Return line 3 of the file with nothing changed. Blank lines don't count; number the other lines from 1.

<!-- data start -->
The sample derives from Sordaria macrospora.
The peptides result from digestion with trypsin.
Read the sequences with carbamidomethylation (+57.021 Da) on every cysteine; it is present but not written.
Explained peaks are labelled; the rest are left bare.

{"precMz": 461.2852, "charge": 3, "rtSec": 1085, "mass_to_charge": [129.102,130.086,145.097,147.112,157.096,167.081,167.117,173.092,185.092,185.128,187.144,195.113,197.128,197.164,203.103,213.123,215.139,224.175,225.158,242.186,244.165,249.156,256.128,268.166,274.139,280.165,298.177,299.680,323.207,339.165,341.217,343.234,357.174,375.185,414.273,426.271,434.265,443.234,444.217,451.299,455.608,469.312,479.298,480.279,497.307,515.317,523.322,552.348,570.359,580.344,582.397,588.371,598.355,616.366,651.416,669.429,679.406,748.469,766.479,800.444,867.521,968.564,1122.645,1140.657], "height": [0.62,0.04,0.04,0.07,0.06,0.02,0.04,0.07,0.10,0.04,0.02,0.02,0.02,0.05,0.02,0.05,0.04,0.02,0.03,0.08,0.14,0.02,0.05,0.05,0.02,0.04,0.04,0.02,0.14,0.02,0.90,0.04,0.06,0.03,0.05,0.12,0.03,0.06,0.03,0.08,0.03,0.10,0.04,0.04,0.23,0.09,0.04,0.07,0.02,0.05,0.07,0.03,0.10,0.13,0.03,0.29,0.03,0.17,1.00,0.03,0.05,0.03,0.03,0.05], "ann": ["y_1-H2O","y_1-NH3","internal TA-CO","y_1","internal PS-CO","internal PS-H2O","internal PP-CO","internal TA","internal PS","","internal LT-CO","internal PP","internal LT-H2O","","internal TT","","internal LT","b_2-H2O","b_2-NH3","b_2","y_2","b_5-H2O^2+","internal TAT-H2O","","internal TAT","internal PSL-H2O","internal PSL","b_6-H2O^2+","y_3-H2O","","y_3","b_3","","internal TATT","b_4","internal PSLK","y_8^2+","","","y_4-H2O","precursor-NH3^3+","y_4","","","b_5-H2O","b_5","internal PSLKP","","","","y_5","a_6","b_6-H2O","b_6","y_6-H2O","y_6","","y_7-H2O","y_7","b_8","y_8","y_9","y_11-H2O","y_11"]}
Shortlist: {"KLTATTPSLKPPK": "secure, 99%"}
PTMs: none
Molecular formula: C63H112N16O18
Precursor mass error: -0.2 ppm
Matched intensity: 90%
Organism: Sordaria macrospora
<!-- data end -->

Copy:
Read the sequences with carbamidomethylation (+57.021 Da) on every cysteine; it is present but not written.